Broadcaster's love of sports began early
With the football season underway, fans will be seeing a lot of James Brown. He's the host of "The NFL Today" on CBS and "Inside the NFL" on Showtime. I talked to him recently about his jobs and about his childhood.
What did you learn as a kid that helps you now as a sports broadcaster?
I was the oldest of five children. My father and mother taught us the importance of teamwork and sharing. We all had chores in the house. My chores included washing dishes, waxing floors and ironing clothes. But teamwork and sharing are important in my jobs as a host. The host has to make everyone look good.
What sports did you play as a kid?
I loved baseball. My father and uncle thought I was going to be a great pitcher. I guess my coaches didn't think so because I mostly played the outfield.
At first, I was not as good at basketball. I was tall and skinny, and I think Coach Don Fugel kept me on the Backus Junior High School team because I was a good kid and a good listener.
After playing at Harvard University, you tried out for the Atlanta Hawks and got cut. How did that make you feel?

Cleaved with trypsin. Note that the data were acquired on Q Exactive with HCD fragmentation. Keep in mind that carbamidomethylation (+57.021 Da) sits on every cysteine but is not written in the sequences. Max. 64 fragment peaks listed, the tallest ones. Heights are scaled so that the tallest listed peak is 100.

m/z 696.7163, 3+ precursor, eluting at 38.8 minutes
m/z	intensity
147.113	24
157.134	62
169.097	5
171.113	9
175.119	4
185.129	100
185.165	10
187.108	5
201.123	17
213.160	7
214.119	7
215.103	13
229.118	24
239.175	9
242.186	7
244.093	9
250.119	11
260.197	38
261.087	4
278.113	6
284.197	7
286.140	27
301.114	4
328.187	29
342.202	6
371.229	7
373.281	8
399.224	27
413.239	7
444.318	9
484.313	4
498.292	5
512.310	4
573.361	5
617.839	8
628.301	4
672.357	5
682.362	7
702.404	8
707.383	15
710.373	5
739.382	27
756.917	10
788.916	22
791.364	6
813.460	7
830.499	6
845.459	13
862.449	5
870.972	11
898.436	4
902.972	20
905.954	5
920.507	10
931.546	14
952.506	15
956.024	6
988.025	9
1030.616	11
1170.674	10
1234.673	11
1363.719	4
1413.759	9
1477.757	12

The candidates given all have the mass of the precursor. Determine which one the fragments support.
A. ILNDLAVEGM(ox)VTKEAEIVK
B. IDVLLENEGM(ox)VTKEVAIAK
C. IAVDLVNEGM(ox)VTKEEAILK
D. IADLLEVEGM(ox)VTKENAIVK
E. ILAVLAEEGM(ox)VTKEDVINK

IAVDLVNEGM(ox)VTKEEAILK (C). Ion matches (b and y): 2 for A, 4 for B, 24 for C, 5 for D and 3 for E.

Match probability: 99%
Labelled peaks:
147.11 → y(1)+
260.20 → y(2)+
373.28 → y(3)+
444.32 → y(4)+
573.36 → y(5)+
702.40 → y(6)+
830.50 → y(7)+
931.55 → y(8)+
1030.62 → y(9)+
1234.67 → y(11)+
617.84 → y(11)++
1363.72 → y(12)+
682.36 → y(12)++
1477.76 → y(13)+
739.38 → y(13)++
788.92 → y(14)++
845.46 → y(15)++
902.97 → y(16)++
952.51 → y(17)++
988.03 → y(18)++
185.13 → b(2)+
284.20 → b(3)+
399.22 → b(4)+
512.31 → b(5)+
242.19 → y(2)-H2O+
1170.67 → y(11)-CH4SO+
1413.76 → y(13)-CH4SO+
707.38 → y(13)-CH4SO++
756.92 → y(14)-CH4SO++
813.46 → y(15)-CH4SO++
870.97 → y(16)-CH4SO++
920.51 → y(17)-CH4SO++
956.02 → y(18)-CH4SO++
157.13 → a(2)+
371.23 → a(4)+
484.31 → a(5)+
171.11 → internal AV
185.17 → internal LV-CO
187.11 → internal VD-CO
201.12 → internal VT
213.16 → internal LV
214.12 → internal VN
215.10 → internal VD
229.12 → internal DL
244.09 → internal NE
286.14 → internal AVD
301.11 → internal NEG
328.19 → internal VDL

I went home and cried like a baby. I really thought I was going to make that team. But it was a turning point in my life. I realized I had not worked as hard in college as I had in high school. And while I played well in tryouts, you can't make up for four years in a couple weeks.
I promised myself that I would never let an opportunity that I really wanted slip away again because I did not work hard enough.
How did you start as a sports broadcaster?
While I was working at Xerox, I auditioned for the job of the [then] Washington Bullets' analyst for their away games. I got the job. I enjoyed it because I missed basketball, and this was the closest I could get to the game without playing.
What advice would you give kids who are playing sports now?
Care about the sports you play, but be the best student and person you can be. That is what will help you in the long run.